Summing up, it appears both from their distribution and the observed red shift of their light that the galaxies are trying to teach us something important: We on Earth are privileged to live in the midst of it all—and we didn’t get there by accident!
3. Other Celestial Bodies
Like a symphony performing variations on a theme, the universe over and again presents us with celestial objects that are distributed geocentrically in space. We have just seen that the CMB and the galaxies both play their part. Let us look here at a few more.
First, we have gamma ray bursts (GRB’s). Emanating from invisible sources, these enormously powerful bursts of gamma rays “…are equivalent to 1045 watts of energy, which is over a million trillion times as powerful as the sun. The bursts occur at the rate of about one per day, but they are fast fading and random, never occurring in the same place twice.” From this description, we may justly surmise that GRB’s are caused by the explosive death of unknown, star-like objects. Very importantly, careful observation of the location and uniform intensity of the GRB’s leads investigators to the unavoidable conclusion that their sources are situated upon a spherical shell (or shells) whose center is the Earth. As GRB researcher Jonathan Katz observes below, the data create a very disturbing “dilemma” for the followers of Copernicus:
No longer could astronomers hope that the Copernican dilemma would disappear with improved data. The data were in hand and their implication inescapable: We are the center of a spherically symmetric distribution of gamma ray burst sources, and this distribution has an outer edge. Beyond this edge, the density of the burst sources decreases to insignificance.
Note carefully Katz’ emphasis on an outer edge. This is another source of his Copernican dilemma. For unless the GRB’s are distributed evenly throughout all space, they present decisive observational refutation of the Cosmological Principle, according to which no place in the universe is special or unique. The evidence, however, clearly leads to the conclusion that the shell of GRB sources is unique, and that the Earth at its center is uniquer still!
This brings us to a second kind of geocentrically distributed body: quasars. First discovered in the 1960’s, these faintly visible quasi-stellar radio sources display large red shifts, and so (on Big Bang premises) are thought to be very distant and very old. Y. P. Varshni, one of the earliest researchers in the field, studied some 400 quasars and found, to his amazement, that their red shift values effectively bundled them into 57 groups, giving the impression that quasars, much like the galaxies, are situated on concentric spheres, all of which have the Earth at their center. Subsequent observations of some 20,000 quasars have only confirmed Varshni’s findings. His original statement about the significance of this data, though later abandoned under pressure from his colleagues, was impressively direct:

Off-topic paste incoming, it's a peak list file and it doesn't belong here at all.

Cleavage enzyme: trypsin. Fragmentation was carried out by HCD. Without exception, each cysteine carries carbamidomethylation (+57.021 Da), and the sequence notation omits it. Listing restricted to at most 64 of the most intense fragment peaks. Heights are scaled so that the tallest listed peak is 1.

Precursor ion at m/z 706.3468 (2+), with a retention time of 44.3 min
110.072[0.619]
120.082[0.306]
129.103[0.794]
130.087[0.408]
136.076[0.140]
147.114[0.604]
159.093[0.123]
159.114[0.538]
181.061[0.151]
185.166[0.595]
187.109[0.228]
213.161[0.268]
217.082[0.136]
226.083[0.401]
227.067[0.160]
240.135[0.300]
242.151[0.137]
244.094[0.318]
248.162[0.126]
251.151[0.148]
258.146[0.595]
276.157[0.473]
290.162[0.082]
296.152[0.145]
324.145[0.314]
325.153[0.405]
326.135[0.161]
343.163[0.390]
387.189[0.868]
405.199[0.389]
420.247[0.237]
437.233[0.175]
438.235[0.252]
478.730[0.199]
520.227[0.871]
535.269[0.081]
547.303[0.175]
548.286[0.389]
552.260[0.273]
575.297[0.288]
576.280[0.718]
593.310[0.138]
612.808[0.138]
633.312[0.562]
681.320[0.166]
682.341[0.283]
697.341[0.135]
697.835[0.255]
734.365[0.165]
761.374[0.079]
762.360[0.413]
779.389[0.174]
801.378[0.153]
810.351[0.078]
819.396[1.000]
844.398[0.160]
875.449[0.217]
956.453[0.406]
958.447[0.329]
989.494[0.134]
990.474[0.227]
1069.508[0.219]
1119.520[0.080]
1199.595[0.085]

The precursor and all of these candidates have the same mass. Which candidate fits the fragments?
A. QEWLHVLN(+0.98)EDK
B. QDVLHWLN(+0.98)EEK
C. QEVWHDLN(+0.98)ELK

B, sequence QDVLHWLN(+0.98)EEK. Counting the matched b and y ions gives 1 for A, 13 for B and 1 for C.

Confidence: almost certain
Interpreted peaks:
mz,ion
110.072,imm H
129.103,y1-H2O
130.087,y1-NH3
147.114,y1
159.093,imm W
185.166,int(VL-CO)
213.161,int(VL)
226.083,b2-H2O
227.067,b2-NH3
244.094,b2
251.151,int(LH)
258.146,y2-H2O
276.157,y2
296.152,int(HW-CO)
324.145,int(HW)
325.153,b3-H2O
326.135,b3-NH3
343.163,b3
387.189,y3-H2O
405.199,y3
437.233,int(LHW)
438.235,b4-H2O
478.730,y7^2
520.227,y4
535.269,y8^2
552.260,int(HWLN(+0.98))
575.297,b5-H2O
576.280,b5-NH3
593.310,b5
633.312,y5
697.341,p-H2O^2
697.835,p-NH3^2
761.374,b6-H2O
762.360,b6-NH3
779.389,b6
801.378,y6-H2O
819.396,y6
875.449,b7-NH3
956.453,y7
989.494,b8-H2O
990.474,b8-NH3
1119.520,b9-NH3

The Earth is indeed the center of the Universe. The arrangement of quasars on certain spherical shells is only with respect to the Earth. These shells would disappear if viewed from another galaxy or quasar. This means that the cosmological principle will have to go. Also, it implies that a coordinate system fixed to the Earth will be a preferred frame of reference in the Universe. Consequently, both the Special and General Theory of Relativity must be abandoned for cosmological purposes.
As we see from Varshni’s own words, quasars produce big problems for relativistic Big Bang cosmology. If the Cosmological Principle is true, why are there no quasars near the Earth? Why are they uniquely centered upon the Earth? How can they travel at superluminal speeds (as indeed they must if they are moving as fast as their red shifts suggest)? Questions like these again cast doubts upon the standard interpretation of red shifts, inviting us to contemplate a small, Earth-centered universe, created by a big, Earth-centered God.
Besides the CMB, galaxies, GRB sources, and quasars, there are quite a number of other celestial objects that play their part in the great geocentric symphony. In surveying them at some length, Sungenis and Bennett discuss such exotic phenomena as BL Lacertae, X-Ray Bursts, Spectroscopic Binaries, Globular Clusters, Quantized Planetary Orbits, and Cosmic Mega-Walls. The breadth and force of the evidence is impressive indeed.